Getting Started with GoLang GitHub Action Runners

Creating GitHub actions with GoLang can be efficient and fairly straightforward. This post will guide you through creating a simple "Hello, World!" action using GoLang and Docker. Firstly, let's start with the GoLang program that prints "Hello, World!" on the console.

main.go file:

This is a very basic GoLang program, stored in the file main.go:

package main

import "fmt"

func main() {
    fmt.Println("Hello, World!")

Each time this program is executed, it simply prints "Hello, World!" to the console. For the GitHub Action, we define a Dockerfile and action.yml.


Our Dockerfile creates a Docker image using the golang:1.21.5-alpine3.19 image as the base copies our application into the image downloads any dependencies, and compiles our GoLang program:

FROM golang:1.21.5-alpine3.19 AS builder
COPY . /app
RUN go get -d -v
RUN CGO_ENABLED=0 GOOS=linux go build -a -installsuffix cgo -o hello-world .

# final stage
FROM alpine:3.19
RUN apk --no-cache add ca-certificates
COPY --from=builder /app/hello-world /app/
CMD sh -c 'pwd; ls -ltrh; ls -ltrh /app; /app/hello-world'

action.yml File:

In action.yml, we declare the metadata, specify that the action will run inside a Docker container, and specify the Dockerfile as the image to be used:

name: "Hello World Action"
description: "Runs a hello world golang program"
  using: "docker"
  image: "Dockerfile"

Note that the image field points directly to Dockerfile in the same repository. Finally, we must stitch this together in a GitHub Actions workflow.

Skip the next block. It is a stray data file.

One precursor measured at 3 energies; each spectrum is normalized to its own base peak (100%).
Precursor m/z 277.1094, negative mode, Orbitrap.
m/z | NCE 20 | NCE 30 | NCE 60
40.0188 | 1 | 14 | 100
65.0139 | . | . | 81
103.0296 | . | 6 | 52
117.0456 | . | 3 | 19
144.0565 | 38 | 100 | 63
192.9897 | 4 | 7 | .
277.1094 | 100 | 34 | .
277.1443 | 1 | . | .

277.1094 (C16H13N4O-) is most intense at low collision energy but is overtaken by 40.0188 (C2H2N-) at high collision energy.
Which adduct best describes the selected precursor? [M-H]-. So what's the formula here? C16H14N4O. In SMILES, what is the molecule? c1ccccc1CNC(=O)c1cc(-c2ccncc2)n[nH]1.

main.yaml Workflow File:

Our workflow file main.yaml in .github/workflows directory specifies an action to run for every push event. This action checks out our code repository using actions/checkout@v2 and executes the hello-world action:

name: Example Workflow

on: [push]

    runs-on: ubuntu-latest
      - name: Check out repository
        uses: actions/checkout@v2
      - name: Run the hello world action
        uses: <your_github_username>/<github_repo_name>@v1

The second step is where you'll use custom action. You need to replace <your_github_username>/<github_repo_name>@v1 it with an appropriately formatted reference to action.

To use your GitHub username and repo name, replace <your_github_username> it with your GitHub username, and replace <github_repo_name> it with the name of the repository containing your GitHub action. The @v1 at the end specifies the version of the action to use, in this case, version 1.

To push changes from local to the GitHub repository with the correct tag:

  1. First, commit your changes locally using git. For example, you can use git add . it to stage all changes and then git commit -m "Your commit message" to commit them.

  2. You then need to tag this commit with the correct version. This could be done using git tag v1 to create a new tag named v1.

  3. Finally, you need to push your changes, including the tags, to your repository. Use git push origin master --tags for this (assuming you're on the 'master' branch). The --tags flag ensures that your tags are also pushed to the repository.

We're specifying the runHelloWorld job to run on GitHub's servers (runs-on: ubuntu-latest) and using Docker to run our application within that environment.

And voila! You've set up your first GoLang runner for GitHub Actions. Remember to push your main.go, Dockerfile, and action.yml to your GitHub repository and specify the correct path in main.yaml. Happy coding!